You have probably heard the term “trauma” before, and maybe associated it with veterans returning from combat, or victims of a natural disaster. It can be hard to use apply such a significant term to yourself, or to something that happened in your personal life.


The way trauma is defined, in psychological terms, is as a time when you experienced a terrible event that threatened your bodily safety or life, or where you witnessed an event that threatened the bodily safety or life of another person. Trauma can be a single event, or a series of events over a period of time. How the effects of trauma manifest in your life may look very different than its effects on someone else.

Immediately after an event like this, it is normal to feel like it wasn’t that big of a deal.


It is normal to reflect that it is surprisingly easy to get back to real life. This is your resilience helping you bounce back, and taking great care of your overtaxed nervous system. Over time, though, reactions to a traumatic event can be unpredictable emotions, flashbacks, strained relationships and even physical symptoms like headaches or nausea. (America Psychological Association)


Post-traumatic Stress Disorder (PTSD) is, simply stated, describing a life laced with the persistent after-effects of living through a trauma. (To learn more about symptoms of PTSD by clicking here.​)

You might notice that you are feeling numb, depressed, stressed, or taking on destructive patterns in your thinking and behavior. This can really get in the way of how you approach relationships, day-to-day life, and  even the safety you feel in your surrounding environment.

Does this sound like something you, or a dear person in your life is going through?

In therapy, we provide treatment for the symptoms of traumatic stress. We want to help you make sense of the experience you have gone through, and find ways to heal and get back to living your life.

We know this can be a scary prospect—to come to therapy and risk opening the issue that your mind has tried to bury. It is totally normal to be ambivalent about therapy, and think that the way you have managed the trauma on your own has yielded good enough results.

Here are 5 things you need to know when considering therapy with me for traumatic stress:

1. It is incredibly brave to show up and face the issue head on. In the short-run,  it may feel easier to avoid an issue that has brought up so much pain, rather than approaching it. But in the long run, the mind and the heart don’t forget—and the body—the body never forgets. We want to help you understand your symptoms, and learn to manage and heal them. But for us to help you, you need to show up for yourself and make your healing a priority. And this takes serious courage.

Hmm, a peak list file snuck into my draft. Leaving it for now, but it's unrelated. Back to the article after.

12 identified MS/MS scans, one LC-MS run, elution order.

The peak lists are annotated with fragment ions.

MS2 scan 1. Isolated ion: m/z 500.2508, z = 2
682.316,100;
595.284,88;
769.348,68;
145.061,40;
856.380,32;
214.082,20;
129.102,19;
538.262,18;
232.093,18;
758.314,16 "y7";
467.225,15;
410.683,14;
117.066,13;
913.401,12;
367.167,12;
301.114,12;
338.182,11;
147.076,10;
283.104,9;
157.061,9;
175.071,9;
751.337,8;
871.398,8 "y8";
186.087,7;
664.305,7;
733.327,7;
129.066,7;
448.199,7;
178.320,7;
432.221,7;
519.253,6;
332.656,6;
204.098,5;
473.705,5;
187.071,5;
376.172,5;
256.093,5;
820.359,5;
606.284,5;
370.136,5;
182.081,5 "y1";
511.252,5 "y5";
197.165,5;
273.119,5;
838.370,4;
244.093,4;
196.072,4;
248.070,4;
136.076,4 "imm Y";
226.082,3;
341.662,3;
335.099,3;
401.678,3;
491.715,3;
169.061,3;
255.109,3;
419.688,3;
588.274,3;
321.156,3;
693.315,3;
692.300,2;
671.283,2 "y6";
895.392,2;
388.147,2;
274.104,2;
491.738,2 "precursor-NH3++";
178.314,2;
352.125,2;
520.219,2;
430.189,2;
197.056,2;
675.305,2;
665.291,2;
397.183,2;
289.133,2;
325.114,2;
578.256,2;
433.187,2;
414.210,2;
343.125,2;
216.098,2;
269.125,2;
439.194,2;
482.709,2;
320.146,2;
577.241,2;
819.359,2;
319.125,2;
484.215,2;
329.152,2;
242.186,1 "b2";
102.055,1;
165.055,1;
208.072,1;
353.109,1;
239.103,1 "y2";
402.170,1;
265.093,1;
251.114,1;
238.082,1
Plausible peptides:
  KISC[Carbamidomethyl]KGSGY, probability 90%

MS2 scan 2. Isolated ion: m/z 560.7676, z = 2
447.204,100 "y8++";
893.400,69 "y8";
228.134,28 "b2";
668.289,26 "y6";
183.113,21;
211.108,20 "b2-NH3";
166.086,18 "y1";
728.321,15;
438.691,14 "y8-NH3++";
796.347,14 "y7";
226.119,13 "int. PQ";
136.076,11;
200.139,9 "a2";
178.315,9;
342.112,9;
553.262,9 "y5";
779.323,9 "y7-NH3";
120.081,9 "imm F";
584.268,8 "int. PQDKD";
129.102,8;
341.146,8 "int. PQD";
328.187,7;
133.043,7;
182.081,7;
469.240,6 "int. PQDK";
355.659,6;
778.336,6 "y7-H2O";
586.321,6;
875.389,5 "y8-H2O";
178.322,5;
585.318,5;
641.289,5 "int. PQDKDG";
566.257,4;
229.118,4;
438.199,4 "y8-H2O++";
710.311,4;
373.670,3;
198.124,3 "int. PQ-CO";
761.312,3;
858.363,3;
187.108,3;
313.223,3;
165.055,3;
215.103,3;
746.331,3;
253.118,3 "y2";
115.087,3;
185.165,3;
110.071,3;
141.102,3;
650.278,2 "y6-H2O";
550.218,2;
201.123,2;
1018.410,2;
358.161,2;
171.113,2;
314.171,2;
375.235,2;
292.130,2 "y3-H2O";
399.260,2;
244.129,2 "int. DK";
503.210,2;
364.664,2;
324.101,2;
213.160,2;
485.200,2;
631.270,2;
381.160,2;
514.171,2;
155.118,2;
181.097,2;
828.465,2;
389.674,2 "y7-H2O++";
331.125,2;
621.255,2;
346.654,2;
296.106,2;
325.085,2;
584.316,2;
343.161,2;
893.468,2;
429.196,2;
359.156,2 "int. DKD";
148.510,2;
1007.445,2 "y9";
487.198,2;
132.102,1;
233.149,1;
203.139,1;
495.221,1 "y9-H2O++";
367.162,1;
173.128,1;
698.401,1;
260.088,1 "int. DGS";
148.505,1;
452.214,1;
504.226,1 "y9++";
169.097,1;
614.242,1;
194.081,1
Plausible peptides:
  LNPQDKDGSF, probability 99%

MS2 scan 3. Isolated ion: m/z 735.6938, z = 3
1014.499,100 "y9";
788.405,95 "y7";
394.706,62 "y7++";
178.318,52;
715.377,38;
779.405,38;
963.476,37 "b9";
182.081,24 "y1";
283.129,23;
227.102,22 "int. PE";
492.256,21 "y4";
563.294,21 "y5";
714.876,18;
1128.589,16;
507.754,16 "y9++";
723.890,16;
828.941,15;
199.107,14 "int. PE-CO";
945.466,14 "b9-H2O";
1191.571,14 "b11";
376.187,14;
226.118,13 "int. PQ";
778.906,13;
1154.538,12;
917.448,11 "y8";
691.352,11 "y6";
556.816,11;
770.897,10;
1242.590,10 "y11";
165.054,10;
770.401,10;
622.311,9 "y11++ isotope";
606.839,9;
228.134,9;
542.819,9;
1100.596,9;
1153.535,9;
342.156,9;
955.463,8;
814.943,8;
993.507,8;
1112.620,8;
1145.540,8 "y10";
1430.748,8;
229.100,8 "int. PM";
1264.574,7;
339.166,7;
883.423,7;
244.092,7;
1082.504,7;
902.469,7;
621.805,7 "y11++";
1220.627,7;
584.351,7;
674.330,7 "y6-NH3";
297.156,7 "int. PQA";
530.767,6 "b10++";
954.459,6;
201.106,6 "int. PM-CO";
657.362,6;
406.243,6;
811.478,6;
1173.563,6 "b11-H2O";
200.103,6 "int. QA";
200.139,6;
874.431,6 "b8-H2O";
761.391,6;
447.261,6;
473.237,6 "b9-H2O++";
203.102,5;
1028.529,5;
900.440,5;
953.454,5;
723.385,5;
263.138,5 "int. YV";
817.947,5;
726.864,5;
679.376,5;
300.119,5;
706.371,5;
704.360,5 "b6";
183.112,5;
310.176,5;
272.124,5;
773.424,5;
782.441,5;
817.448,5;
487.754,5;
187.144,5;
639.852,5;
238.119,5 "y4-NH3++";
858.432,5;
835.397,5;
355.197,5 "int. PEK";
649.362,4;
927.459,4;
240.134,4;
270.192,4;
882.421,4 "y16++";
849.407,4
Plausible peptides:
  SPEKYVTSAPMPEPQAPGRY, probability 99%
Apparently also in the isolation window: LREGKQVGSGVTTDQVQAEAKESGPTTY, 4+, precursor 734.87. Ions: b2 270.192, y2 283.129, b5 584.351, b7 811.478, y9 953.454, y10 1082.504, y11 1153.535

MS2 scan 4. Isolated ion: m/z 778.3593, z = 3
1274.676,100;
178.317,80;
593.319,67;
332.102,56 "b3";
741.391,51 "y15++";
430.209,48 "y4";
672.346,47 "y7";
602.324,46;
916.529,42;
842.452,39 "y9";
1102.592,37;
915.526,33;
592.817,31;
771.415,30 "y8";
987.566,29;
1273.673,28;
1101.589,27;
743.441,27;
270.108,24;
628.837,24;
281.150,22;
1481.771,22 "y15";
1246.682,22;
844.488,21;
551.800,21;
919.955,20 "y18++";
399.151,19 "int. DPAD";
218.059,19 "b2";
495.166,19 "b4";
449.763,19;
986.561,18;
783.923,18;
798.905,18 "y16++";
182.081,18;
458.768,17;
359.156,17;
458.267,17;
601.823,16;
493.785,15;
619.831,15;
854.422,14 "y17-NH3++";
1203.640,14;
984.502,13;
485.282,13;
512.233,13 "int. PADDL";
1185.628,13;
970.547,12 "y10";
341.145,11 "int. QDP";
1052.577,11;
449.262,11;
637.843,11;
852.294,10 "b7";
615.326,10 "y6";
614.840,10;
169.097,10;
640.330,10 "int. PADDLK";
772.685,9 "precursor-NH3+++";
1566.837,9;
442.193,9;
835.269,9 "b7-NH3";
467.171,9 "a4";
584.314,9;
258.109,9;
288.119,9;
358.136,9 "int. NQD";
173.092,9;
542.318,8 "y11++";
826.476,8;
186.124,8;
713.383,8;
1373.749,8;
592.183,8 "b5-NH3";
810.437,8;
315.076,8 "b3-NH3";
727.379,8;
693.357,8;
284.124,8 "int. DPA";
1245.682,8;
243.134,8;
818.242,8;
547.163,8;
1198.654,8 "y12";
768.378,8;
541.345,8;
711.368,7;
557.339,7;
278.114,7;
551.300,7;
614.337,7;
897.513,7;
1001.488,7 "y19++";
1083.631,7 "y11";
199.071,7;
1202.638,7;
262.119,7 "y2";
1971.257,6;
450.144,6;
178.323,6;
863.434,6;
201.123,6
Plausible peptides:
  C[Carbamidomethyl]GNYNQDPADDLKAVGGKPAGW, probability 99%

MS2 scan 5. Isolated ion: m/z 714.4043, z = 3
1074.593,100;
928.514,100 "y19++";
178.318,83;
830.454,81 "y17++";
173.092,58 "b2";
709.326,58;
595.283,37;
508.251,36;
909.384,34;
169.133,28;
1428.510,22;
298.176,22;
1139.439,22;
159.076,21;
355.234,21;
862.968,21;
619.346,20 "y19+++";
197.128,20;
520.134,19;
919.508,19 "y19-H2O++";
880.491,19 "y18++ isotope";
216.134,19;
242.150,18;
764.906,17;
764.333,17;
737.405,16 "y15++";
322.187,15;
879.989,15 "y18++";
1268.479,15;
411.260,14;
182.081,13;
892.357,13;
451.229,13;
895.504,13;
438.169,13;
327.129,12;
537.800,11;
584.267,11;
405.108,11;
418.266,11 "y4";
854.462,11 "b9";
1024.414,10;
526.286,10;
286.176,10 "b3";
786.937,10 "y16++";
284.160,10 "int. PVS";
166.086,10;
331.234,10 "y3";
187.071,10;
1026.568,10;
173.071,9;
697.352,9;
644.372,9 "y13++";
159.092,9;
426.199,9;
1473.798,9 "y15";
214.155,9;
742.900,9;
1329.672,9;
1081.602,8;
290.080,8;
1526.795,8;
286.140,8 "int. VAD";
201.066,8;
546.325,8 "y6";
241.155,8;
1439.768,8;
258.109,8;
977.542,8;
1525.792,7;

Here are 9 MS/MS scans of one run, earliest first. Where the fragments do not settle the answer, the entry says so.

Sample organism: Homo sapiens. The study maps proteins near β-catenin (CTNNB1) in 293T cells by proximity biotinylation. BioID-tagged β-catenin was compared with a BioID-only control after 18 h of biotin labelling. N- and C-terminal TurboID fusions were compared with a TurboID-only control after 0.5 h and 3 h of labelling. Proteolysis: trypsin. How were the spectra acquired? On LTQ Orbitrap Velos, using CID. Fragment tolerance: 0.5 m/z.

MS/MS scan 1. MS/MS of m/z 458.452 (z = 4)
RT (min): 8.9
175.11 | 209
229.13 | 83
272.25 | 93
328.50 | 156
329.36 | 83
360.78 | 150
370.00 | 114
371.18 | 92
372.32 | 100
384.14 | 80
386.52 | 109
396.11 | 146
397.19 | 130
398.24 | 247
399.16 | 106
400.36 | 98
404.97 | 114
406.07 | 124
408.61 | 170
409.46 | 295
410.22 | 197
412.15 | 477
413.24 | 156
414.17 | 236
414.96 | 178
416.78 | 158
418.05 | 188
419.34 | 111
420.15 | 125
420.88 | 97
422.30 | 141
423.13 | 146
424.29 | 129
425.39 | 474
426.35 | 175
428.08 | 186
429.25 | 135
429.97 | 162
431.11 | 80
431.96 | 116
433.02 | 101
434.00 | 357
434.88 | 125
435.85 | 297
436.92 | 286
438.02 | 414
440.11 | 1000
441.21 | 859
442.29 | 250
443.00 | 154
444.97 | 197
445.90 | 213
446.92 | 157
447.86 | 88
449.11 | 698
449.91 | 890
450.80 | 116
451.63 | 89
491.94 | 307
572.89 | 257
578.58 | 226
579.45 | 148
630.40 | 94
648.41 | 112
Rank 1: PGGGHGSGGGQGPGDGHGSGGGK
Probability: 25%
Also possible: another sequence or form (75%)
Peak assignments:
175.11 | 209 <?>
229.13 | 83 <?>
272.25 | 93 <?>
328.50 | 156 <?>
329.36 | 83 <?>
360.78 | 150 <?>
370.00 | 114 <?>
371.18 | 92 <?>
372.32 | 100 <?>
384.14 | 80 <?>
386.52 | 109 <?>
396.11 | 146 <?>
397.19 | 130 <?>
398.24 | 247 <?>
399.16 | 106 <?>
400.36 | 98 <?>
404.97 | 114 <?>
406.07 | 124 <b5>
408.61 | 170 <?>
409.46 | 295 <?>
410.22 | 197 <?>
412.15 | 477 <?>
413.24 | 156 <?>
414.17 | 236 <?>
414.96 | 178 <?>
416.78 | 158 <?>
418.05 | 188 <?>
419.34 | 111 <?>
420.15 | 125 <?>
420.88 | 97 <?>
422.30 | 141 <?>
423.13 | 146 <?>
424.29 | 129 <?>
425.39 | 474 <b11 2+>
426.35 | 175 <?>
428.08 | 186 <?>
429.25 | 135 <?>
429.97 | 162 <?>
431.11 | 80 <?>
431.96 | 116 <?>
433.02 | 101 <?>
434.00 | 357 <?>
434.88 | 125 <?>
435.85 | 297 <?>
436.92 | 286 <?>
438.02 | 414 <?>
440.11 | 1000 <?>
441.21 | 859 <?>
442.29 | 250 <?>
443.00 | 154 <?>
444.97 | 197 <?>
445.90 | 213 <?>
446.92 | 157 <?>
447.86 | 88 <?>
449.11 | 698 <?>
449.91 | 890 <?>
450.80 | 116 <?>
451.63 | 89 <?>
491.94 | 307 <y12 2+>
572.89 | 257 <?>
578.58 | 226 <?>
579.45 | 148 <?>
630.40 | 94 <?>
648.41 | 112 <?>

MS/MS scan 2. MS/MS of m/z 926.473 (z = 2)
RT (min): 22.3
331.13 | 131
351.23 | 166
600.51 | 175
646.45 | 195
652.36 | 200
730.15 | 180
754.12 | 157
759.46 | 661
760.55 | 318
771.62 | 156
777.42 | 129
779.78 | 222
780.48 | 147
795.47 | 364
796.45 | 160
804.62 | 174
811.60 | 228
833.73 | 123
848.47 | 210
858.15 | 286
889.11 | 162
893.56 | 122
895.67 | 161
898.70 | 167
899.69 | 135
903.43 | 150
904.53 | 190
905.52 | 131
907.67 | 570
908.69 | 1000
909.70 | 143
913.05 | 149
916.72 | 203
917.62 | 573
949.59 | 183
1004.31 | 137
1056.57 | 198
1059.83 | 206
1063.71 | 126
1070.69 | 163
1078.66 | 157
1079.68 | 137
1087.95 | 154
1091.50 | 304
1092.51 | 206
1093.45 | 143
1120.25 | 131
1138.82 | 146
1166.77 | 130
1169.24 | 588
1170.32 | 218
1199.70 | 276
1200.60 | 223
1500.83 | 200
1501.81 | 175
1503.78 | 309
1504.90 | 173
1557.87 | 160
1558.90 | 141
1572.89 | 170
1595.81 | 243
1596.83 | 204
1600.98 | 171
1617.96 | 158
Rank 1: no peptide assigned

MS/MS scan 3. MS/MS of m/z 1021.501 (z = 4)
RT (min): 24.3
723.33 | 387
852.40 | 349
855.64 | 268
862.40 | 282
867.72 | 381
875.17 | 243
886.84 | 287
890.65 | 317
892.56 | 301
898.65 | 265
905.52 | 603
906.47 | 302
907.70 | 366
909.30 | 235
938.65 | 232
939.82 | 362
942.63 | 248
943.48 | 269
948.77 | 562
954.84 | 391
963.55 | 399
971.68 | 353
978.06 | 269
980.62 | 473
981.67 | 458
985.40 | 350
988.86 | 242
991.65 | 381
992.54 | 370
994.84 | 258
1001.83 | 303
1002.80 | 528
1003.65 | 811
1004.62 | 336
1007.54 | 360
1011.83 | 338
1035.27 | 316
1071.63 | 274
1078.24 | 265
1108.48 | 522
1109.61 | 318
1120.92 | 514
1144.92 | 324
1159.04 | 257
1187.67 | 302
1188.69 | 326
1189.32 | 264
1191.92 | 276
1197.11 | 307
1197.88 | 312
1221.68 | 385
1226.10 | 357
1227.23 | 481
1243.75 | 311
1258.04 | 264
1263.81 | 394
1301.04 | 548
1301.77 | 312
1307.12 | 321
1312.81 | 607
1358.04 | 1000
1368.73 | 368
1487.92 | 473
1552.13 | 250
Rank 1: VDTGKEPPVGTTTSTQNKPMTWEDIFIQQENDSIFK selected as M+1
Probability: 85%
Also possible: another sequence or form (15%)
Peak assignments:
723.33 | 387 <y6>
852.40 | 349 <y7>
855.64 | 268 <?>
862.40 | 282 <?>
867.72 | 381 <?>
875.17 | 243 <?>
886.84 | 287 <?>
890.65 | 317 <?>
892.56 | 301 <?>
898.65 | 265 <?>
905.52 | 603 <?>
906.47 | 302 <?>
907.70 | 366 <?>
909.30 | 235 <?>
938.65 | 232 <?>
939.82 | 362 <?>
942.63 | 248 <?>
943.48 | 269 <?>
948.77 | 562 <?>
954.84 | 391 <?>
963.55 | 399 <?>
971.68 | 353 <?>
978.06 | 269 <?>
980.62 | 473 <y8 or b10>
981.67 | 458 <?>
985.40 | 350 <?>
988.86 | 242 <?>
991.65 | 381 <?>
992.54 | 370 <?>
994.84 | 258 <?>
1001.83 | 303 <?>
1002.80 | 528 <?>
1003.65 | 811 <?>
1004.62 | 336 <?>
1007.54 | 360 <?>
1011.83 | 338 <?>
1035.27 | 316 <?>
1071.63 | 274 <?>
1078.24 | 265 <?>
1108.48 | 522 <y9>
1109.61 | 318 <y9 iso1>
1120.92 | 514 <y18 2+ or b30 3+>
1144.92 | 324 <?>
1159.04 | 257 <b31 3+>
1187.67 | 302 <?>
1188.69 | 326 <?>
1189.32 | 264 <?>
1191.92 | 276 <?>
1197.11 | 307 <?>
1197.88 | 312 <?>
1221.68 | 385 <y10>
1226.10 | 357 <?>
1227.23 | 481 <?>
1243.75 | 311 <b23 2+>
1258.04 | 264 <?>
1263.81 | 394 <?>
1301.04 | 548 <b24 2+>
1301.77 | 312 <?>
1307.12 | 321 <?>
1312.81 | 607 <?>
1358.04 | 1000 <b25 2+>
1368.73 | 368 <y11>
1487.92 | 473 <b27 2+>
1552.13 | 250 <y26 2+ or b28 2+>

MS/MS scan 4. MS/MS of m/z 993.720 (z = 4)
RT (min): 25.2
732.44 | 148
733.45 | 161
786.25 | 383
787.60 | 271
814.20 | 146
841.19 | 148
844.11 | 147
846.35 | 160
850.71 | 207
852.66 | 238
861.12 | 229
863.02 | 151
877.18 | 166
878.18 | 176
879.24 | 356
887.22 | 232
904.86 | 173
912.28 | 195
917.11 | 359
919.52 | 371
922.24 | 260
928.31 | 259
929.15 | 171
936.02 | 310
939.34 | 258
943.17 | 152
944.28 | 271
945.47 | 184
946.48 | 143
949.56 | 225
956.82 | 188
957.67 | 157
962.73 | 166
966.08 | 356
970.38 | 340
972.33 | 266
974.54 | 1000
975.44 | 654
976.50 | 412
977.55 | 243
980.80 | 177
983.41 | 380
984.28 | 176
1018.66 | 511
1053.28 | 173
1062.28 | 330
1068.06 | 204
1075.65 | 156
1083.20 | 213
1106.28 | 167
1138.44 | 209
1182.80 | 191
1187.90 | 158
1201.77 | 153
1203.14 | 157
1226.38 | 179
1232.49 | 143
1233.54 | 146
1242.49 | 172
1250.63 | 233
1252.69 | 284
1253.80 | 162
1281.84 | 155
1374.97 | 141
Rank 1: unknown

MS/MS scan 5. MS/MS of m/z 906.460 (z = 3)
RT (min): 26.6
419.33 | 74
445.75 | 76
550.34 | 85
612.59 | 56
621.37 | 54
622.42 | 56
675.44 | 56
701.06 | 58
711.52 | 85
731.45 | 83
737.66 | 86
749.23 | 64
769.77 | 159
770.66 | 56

2. Part of the therapy for traumatic stress is setting the stage. It is essential in this kind of treatment that together, we foster a space that provides you a sense of inner safety, agency, and choice. It is your choice how fast or slow you get into the details of the traumatic event. What you discuss in therapy. You will never be pushed to talk about something before you are ready to. This is a delicate, respectful process—and it is essential you hold all the power in your healing process.

3. You get to develop your toolkit. My work, as your therapist, is to guide you to discover your own path to recovery and what has worked well, and gotten in your way in the past. I am here to help you acknowledge where in your life you have choice, how you can take effective action, and eventually, help you create new rhythms in your life.

4. You start to feel again, in a safe environment. This can be very scary, but is a vital step in the healing process, especially if you have experienced some kind of physical trauma like assault, abuse, or a life-threatening accident. It is possible that, in response to your trauma, you have learned to cope by choosing not to feel. By entering therapy, you are beginning a slow and safe process of opening yourself up to feeling again, with someone who is rigorously trained in working in these types of situations.

5. Post-traumatic stress symptoms will ebb and flow with life. Knowing this in advance is so important because it will help you stay confident in your healing progress even as things gets tough at times. Life will offer events or milestones that activate a memory of the traumatic event and the difficult months that proceeded it. It is normal for your symptoms to get triggered in these moments-- and it is part of our therapy to plan for them: How will you remember the tools you now have to cope with this traumatic stress? What kind of support and resources can we arm you with when these symptoms inevitably return? To remember that life comes in waves, and some waves are not as strong as others. Ultimately, we will help you to trust in yourself that you have the tools and resilience to roll with the waves.

We take a very delicate approach with folks struggling with traumatic stress. Trauma-informed Cognitive Behavioral Therapy has been shown to help clients alleviate the symptoms and stress that the aftermath of trauma can bring to one’s life. Together we will work to decrease the intensity of symptoms while building on the foundational strengths you bring within you. Our goal is to restore and empower you as a whole person.

Are you ready to take the next step in your healing journey? No need to commit right now. Schedule your free consultation to get more information about how this therapy can help you.